Doctor insights on:
Alcohol Causing Depression Or Vice Versa
If used long term: Mood changes (depression) due to alcohol usually clear up once drinking stops. Of course, if drinking doesn't stop, the depression can be ongoing. Severe chronic alcoholism can cause permanent brain damage, which may include depression as a symptom even after drinking stops. ...Read more
Depression is a mood disorder that can affect behavior and emotions. Symptoms of depression include feeling down most of the time, losing interest in previously enjoyable activities, increase or decrease in appetite or weight, sleeping more or less, becoming easily agitated or lethargic, feeling worthless, feeling guilty, having difficulty concentrating, thinking more about death and dying. Depression can sometimes result in suicidal thoughts and plans. In this case, emergent ...Read more
Brain changes: Alcohol affects your brain chemistry by altering levels of neurotransmitters, in particular glutamate, gaba, and serotonin. Alcohol suppresses glutamate which slows down your brain. It causes more gaba to be produced, which creates a depressing effect (like taking xanax). Alcohol can also inhibit serotonin which is one of the main chemicals linked to depression. ...Read more
Multiple causes: Alcohol has been found to lower serotonin and norepinephrine level which causes depression. It also affects two other neurotransmitters, gaba and acetylcholine, causing the entire brain to depress neuron activation. See the added image which reflects the depressed brain activity. ...Read more
I am not able to: Track the meaning of your question. Please clarify and re-ask. Take care. ...Read more
Yes!: Research have shown that acute alcohol intoxication results in diminished cognitive and psychomotor abilities. More importantly, this results in an increased number of alcohol-related accidents and deaths due to impaired performance of motor tasks such as tracking, and reaction time. Additionally, alcohol use tends to inhibit responses in go/no-go tasks, thereby complicating easier tasks. ...Read moreSee 1 more doctor answer
Do you have both: Depression and alcohol dependence? Are you working a 12 step program? Do you have a sponsor? If yes, are you in touch w your sponsor daily? Don't know when your relapse was? If recent - have you considered 90/90 (90 meetings in 90 days)? Have you considered working w a therapist to deal w depression? When you fall flat on your face - the best thing to do is get up ; take care of basics. ...Read more
No.: Alcohol is itself considered to be a depressant due to its effects on the brain. It is never considered a good treatment for depression. Anyone who feels depressed should be evaluated by their primary care physician or psychiatrist to be diagnosed and treated properly. ...Read moreSee 1 more doctor answer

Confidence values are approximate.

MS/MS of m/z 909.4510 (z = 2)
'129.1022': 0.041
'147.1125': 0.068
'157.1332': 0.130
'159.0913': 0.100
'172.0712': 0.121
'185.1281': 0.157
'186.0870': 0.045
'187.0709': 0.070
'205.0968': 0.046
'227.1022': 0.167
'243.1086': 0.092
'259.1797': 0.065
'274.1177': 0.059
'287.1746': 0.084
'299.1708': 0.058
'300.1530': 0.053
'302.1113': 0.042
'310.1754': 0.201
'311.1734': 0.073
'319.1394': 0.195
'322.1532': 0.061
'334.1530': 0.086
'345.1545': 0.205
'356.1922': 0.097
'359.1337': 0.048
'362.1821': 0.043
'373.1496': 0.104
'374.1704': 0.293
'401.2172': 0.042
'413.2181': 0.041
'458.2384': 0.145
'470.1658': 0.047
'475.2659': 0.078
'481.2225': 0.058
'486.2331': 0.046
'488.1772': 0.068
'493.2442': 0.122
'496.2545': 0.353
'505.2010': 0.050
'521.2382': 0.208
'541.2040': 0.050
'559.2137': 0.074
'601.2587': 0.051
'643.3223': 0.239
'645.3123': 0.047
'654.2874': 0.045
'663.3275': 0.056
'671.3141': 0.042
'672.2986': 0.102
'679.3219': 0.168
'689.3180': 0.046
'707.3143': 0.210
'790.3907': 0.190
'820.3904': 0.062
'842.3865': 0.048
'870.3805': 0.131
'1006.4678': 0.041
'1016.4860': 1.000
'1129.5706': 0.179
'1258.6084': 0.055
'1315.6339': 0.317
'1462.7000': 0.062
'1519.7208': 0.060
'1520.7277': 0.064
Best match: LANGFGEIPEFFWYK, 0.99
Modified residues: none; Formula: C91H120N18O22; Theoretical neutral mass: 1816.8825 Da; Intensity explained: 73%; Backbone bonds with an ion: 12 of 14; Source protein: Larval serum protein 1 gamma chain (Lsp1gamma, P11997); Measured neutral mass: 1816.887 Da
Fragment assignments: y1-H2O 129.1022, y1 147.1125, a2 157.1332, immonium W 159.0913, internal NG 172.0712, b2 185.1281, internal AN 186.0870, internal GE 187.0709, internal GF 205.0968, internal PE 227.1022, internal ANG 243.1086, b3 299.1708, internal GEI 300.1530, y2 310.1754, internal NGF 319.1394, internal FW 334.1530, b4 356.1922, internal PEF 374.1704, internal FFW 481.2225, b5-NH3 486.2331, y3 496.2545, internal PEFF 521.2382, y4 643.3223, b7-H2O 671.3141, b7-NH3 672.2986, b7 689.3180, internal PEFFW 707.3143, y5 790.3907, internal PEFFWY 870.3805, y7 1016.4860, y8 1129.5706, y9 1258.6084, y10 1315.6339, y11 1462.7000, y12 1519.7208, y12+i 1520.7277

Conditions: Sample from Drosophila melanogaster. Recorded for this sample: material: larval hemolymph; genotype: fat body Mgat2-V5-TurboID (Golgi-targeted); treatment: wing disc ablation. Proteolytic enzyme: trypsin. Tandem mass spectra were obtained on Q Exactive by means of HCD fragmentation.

I've been diagnosed with anxiety, depression and ADD for years now. I always seem to find a crutch..drugs, men, sex, alcohol ..I want to stop, help?
12 Step program: Please continue to see your doctors for your anxiety, depression and ADD. Beyond that, consider getting into a 12 step program which can help you avoid the unhelpful move toward drugs, men, sex, alcohol, etc. Some groups are called AA, some NA, but they all work on the same model. Peace and good health. ...Read more
It is a depressant.: Not everyone will get waves of depression, at least initially. Alcohol universally is seen as a depressant. The degree to which it is depressing varies but the fact that it is a depressant is clear. You may be at greater risk for serious depression that is clinical and could need intervention if you continue to drink alcohol in any form. ...Read moreSee 1 more doctor answer
Bad idea: There's a reason antidepressant meds (adms) have a warning label stating "do not use alcohol w this med." first, drinking w it amounts to mixing a depressant with an adm. 2nd, the med needs to reach & maintain a steady blood level, & alcohol, a good solvent for many things, knocks the med's blood level down. Not sure about this one but many adms r processed thru the liver. Please don't drink w it. ...Read more
I have struggled with depression for the last 15 years. I have also developed a dependency on drugs /alcohol. What pills help compulsive disorders?
SSRI Antidepressants: Ssri & snri antidepressants can help with compulsive anxiety. But stopping alcohol or drugs is deeper than taking a pill. You will need a specific recovery program such as aa and/or na, as well as help from an addiction medicine doctor (some are psychiatrists). Also, a well put-together inpatient rehab program can give you a running start; a dual diagnosis one treats your depression as well. ...Read moreSee 1 more doctor answer
Alcoholism: Refer to the diagram!Get a more detailed answer ›
Alcohol is a: Depressant so it may worsen your symptoms. ...Read more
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